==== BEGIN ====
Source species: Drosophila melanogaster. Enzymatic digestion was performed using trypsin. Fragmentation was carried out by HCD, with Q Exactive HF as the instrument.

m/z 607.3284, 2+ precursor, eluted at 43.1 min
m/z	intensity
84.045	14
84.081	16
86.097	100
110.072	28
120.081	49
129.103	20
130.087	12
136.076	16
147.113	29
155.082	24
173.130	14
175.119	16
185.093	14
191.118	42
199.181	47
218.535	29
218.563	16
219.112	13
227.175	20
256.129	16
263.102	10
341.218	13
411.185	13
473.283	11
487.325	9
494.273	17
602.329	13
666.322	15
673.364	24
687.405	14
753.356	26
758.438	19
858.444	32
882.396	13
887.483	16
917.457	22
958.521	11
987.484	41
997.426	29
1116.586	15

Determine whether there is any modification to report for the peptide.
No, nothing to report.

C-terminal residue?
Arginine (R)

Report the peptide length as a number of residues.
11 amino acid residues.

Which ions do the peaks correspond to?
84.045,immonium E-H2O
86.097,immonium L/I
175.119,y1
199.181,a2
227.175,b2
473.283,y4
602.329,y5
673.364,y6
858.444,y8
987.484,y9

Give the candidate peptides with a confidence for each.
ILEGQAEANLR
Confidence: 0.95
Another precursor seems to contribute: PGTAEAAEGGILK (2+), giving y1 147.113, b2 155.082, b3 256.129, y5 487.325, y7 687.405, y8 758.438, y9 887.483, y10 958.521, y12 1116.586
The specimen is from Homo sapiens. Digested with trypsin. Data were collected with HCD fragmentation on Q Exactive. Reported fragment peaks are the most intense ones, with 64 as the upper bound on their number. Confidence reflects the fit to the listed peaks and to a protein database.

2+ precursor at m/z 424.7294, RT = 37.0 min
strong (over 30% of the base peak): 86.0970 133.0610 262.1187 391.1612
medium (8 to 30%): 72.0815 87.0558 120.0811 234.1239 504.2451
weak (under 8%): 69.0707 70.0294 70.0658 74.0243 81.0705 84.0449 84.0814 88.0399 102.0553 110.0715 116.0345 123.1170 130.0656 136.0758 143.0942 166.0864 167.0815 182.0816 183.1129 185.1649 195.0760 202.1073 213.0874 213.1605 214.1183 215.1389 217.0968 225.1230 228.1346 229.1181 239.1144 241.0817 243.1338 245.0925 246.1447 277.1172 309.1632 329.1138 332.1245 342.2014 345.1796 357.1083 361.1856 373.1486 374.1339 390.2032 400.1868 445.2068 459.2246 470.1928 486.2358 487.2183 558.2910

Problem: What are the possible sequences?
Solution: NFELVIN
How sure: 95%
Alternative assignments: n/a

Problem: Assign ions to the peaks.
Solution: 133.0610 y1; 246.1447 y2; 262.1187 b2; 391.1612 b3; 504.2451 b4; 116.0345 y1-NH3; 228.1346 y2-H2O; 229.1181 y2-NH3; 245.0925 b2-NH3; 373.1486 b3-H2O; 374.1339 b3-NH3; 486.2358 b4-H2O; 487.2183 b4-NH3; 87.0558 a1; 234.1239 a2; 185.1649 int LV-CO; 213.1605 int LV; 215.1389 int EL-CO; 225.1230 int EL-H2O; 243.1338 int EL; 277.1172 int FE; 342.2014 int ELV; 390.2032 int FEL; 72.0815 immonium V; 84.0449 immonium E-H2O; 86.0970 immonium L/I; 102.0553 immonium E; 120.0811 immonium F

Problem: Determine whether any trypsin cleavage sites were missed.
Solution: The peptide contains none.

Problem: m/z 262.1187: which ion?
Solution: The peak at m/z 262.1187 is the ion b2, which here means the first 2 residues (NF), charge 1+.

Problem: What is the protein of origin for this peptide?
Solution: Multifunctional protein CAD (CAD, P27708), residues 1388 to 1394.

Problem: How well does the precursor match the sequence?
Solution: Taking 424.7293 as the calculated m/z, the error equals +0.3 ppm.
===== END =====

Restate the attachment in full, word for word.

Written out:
Source species: Drosophila melanogaster. Enzymatic digestion was performed using trypsin. Fragmentation was carried out by HCD, with Q Exactive HF as the instrument.

m/z 607.3284, 2+ precursor, eluted at 43.1 min
m/z	intensity
84.045	14
84.081	16
86.097	100
110.072	28
120.081	49
129.103	20
130.087	12
136.076	16
147.113	29
155.082	24
173.130	14
175.119	16
185.093	14
191.118	42
199.181	47
218.535	29
218.563	16
219.112	13
227.175	20
256.129	16
263.102	10
341.218	13
411.185	13
473.283	11
487.325	9
494.273	17
602.329	13
666.322	15
673.364	24
687.405	14
753.356	26
758.438	19
858.444	32
882.396	13
887.483	16
917.457	22
958.521	11
987.484	41
997.426	29
1116.586	15

Determine whether there is any modification to report for the peptide.
No, nothing to report.

C-terminal residue?
Arginine (R)

Report the peptide length as a number of residues.
11 amino acid residues.

Which ions do the peaks correspond to?
84.045,immonium E-H2O
86.097,immonium L/I
175.119,y1
199.181,a2
227.175,b2
473.283,y4
602.329,y5
673.364,y6
858.444,y8
987.484,y9

Give the candidate peptides with a confidence for each.
ILEGQAEANLR
Confidence: 0.95
Another precursor seems to contribute: PGTAEAAEGGILK (2+), giving y1 147.113, b2 155.082, b3 256.129, y5 487.325, y7 687.405, y8 758.438, y9 887.483, y10 958.521, y12 1116.586
The specimen is from Homo sapiens. Digested with trypsin. Data were collected with HCD fragmentation on Q Exactive. Reported fragment peaks are the most intense ones, with 64 as the upper bound on their number. Confidence reflects the fit to the listed peaks and to a protein database.

2+ precursor at m/z 424.7294, RT = 37.0 min
strong (over 30% of the base peak): 86.0970 133.0610 262.1187 391.1612
medium (8 to 30%): 72.0815 87.0558 120.0811 234.1239 504.2451
weak (under 8%): 69.0707 70.0294 70.0658 74.0243 81.0705 84.0449 84.0814 88.0399 102.0553 110.0715 116.0345 123.1170 130.0656 136.0758 143.0942 166.0864 167.0815 182.0816 183.1129 185.1649 195.0760 202.1073 213.0874 213.1605 214.1183 215.1389 217.0968 225.1230 228.1346 229.1181 239.1144 241.0817 243.1338 245.0925 246.1447 277.1172 309.1632 329.1138 332.1245 342.2014 345.1796 357.1083 361.1856 373.1486 374.1339 390.2032 400.1868 445.2068 459.2246 470.1928 486.2358 487.2183 558.2910

Problem: What are the possible sequences?
Solution: NFELVIN
How sure: 95%
Alternative assignments: n/a

Problem: Assign ions to the peaks.
Solution: 133.0610 y1; 246.1447 y2; 262.1187 b2; 391.1612 b3; 504.2451 b4; 116.0345 y1-NH3; 228.1346 y2-H2O; 229.1181 y2-NH3; 245.0925 b2-NH3; 373.1486 b3-H2O; 374.1339 b3-NH3; 486.2358 b4-H2O; 487.2183 b4-NH3; 87.0558 a1; 234.1239 a2; 185.1649 int LV-CO; 213.1605 int LV; 215.1389 int EL-CO; 225.1230 int EL-H2O; 243.1338 int EL; 277.1172 int FE; 342.2014 int ELV; 390.2032 int FEL; 72.0815 immonium V; 84.0449 immonium E-H2O; 86.0970 immonium L/I; 102.0553 immonium E; 120.0811 immonium F

Problem: Determine whether any trypsin cleavage sites were missed.
Solution: The peptide contains none.

Problem: m/z 262.1187: which ion?
Solution: The peak at m/z 262.1187 is the ion b2, which here means the first 2 residues (NF), charge 1+.

Problem: What is the protein of origin for this peptide?
Solution: Multifunctional protein CAD (CAD, P27708), residues 1388 to 1394.

Problem: How well does the precursor match the sequence?
Solution: Taking 424.7293 as the calculated m/z, the error equals +0.3 ppm.